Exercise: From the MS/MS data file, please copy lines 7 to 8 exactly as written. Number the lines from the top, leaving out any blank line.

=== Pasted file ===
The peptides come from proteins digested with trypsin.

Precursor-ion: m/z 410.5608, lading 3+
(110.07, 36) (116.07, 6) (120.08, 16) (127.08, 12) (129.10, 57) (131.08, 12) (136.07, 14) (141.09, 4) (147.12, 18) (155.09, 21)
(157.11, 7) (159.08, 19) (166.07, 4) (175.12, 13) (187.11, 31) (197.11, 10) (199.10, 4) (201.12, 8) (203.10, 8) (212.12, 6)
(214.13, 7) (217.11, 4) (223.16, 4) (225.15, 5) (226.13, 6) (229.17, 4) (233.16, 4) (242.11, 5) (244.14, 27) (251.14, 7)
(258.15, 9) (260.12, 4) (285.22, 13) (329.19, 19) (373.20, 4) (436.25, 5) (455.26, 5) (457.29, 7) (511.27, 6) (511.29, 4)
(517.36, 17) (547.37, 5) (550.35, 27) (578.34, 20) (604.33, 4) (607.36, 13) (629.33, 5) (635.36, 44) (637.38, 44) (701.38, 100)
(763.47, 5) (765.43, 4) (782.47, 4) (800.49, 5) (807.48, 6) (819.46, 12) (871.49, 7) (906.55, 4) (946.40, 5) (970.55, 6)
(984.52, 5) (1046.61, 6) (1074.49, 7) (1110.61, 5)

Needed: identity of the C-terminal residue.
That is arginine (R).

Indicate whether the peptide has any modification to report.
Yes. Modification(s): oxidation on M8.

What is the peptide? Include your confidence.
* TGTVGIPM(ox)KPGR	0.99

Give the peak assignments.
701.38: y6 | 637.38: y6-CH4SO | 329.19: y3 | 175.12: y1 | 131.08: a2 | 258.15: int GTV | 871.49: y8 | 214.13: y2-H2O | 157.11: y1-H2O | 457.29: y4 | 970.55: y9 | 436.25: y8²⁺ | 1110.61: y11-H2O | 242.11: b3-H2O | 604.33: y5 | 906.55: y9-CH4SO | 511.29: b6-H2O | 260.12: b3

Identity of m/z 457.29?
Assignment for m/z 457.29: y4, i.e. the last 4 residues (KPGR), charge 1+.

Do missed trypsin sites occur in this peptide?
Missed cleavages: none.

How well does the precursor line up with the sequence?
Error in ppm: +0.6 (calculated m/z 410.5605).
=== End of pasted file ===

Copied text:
(517.36, 17) (547.37, 5) (550.35, 27) (578.34, 20) (604.33, 4) (607.36, 13) (629.33, 5) (635.36, 44) (637.38, 44) (701.38, 100)
(763.47, 5) (765.43, 4) (782.47, 4) (800.49, 5) (807.48, 6) (819.46, 12) (871.49, 7) (906.55, 4) (946.40, 5) (970.55, 6)